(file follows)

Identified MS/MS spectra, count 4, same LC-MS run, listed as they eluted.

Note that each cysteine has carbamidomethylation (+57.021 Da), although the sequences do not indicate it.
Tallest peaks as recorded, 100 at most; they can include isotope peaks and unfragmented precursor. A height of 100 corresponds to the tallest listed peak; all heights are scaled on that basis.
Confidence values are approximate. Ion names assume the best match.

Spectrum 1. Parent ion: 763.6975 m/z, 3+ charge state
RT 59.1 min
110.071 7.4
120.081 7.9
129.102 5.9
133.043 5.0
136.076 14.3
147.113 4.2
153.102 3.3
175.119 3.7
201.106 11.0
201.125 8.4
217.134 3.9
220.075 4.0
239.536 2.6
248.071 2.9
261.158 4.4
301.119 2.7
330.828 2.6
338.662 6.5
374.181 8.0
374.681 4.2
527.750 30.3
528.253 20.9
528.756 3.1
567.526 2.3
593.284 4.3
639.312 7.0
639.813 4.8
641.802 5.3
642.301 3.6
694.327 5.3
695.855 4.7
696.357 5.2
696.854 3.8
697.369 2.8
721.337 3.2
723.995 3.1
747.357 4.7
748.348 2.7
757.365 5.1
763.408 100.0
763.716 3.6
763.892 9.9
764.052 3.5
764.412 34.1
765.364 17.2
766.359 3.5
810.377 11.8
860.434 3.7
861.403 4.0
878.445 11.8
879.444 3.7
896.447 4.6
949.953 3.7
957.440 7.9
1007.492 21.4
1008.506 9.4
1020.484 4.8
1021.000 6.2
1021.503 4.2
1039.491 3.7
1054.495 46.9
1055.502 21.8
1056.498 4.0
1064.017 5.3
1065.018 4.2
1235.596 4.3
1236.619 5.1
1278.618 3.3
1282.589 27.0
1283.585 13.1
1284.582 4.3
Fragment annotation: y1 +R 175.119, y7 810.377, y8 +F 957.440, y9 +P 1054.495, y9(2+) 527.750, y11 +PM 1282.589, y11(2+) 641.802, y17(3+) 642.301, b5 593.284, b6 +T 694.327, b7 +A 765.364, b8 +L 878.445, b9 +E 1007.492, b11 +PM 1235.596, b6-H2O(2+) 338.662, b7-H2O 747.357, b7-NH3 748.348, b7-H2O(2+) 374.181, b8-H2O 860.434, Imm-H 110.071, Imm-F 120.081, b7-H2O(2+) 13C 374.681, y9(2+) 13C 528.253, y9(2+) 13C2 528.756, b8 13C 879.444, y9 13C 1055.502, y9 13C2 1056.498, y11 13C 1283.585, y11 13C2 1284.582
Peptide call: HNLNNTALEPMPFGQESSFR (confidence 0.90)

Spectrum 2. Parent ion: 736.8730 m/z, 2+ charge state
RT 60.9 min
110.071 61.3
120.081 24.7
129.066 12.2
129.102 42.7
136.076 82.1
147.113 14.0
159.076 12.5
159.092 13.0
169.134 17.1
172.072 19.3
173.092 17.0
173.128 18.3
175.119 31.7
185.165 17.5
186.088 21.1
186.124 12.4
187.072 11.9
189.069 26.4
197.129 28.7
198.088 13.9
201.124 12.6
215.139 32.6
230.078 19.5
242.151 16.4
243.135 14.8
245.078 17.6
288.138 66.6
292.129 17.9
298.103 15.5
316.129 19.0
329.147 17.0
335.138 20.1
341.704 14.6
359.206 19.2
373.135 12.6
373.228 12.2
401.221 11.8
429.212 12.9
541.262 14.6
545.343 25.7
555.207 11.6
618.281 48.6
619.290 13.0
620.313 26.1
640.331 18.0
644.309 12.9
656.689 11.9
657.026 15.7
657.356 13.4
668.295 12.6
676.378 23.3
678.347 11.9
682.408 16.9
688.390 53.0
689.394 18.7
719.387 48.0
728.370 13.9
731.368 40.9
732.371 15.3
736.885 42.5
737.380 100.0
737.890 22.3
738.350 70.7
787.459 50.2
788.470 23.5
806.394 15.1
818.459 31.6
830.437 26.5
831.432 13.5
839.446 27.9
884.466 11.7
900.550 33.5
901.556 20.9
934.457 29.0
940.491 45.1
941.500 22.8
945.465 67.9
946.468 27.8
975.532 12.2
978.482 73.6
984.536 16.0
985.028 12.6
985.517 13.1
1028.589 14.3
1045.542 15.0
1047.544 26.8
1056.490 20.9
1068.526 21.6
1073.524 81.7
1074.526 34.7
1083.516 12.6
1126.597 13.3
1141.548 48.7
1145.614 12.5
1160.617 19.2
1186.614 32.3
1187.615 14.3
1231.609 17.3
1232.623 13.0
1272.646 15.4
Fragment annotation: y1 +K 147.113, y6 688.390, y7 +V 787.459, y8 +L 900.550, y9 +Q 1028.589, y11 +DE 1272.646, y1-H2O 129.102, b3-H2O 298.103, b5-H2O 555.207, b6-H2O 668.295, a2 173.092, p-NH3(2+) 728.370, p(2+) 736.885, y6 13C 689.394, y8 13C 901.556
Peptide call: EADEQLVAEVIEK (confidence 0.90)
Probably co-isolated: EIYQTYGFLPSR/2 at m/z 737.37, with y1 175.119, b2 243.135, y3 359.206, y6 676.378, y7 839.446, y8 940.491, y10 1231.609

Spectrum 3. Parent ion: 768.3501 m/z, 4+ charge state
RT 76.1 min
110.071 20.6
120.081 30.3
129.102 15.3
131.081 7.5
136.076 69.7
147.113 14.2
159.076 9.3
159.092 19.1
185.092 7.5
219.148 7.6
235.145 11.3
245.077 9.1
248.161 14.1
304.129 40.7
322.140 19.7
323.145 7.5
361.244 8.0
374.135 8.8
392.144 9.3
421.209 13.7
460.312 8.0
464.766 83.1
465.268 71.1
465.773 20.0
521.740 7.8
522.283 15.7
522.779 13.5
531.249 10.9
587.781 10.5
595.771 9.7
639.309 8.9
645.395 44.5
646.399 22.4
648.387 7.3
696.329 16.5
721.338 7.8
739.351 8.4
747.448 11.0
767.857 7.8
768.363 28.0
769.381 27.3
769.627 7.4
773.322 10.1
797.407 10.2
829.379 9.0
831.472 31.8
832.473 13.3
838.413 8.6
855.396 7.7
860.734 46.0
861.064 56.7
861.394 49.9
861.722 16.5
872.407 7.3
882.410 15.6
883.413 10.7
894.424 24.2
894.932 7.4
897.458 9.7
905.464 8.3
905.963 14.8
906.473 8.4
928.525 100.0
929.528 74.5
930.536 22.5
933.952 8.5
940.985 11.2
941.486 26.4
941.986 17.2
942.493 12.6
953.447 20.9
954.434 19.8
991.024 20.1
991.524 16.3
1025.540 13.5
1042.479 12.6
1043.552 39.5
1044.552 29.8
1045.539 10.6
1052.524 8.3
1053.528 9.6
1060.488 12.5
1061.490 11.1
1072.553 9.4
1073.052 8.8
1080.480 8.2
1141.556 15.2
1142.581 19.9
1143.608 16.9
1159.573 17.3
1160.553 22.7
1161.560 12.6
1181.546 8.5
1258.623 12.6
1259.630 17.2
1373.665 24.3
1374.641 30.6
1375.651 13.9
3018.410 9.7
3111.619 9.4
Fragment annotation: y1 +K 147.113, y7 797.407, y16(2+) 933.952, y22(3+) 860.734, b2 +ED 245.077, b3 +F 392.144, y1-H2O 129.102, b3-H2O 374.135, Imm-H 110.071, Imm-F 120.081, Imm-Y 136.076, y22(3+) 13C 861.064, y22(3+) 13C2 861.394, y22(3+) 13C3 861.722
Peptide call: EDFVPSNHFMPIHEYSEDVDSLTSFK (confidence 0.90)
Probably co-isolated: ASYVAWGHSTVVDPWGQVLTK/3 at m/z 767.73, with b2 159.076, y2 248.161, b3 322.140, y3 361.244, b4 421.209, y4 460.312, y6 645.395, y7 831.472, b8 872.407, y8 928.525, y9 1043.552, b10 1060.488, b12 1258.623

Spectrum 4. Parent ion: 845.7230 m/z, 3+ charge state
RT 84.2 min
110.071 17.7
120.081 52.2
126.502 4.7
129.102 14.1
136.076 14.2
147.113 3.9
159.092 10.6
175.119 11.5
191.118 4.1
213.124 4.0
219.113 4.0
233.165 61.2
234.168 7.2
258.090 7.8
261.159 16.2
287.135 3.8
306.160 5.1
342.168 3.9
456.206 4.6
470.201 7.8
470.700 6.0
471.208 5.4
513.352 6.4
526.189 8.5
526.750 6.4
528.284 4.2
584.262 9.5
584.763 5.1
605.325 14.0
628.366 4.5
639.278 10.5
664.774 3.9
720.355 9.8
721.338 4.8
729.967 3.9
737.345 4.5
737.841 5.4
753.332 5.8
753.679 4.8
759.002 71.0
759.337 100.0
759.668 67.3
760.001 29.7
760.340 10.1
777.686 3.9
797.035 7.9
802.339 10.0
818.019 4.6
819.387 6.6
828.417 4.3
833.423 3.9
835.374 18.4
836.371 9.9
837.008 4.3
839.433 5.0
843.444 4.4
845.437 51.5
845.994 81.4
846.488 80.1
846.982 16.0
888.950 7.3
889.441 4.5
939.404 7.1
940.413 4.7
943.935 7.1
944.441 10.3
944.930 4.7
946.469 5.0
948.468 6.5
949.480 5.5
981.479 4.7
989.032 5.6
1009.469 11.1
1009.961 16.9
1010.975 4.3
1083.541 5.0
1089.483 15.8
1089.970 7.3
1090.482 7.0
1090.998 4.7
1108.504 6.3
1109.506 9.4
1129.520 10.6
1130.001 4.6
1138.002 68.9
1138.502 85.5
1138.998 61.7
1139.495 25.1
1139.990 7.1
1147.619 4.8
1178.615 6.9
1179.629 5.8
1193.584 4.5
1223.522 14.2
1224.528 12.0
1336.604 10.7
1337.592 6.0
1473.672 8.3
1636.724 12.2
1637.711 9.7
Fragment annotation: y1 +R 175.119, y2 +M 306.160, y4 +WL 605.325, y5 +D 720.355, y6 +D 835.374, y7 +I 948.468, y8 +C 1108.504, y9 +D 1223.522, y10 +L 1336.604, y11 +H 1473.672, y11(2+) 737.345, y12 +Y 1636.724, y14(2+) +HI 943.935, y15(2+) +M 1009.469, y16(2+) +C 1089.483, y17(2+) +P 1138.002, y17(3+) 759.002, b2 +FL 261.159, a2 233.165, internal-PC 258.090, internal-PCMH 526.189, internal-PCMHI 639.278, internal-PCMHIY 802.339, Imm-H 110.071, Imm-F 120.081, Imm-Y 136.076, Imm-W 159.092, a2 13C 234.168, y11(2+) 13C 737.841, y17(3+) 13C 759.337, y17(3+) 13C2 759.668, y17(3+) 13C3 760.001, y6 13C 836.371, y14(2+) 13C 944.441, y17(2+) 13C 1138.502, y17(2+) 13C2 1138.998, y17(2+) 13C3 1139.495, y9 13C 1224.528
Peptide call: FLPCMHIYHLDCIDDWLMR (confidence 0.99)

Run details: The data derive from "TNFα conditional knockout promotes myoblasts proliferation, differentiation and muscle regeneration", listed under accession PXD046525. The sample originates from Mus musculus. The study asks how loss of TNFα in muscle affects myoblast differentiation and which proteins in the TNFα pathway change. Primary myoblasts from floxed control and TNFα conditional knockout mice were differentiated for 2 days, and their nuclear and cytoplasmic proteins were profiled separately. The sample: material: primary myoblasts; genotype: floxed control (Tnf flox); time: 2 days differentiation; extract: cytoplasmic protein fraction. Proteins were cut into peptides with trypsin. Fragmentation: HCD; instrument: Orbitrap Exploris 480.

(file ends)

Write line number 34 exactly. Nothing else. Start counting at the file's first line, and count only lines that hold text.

641.802 5.3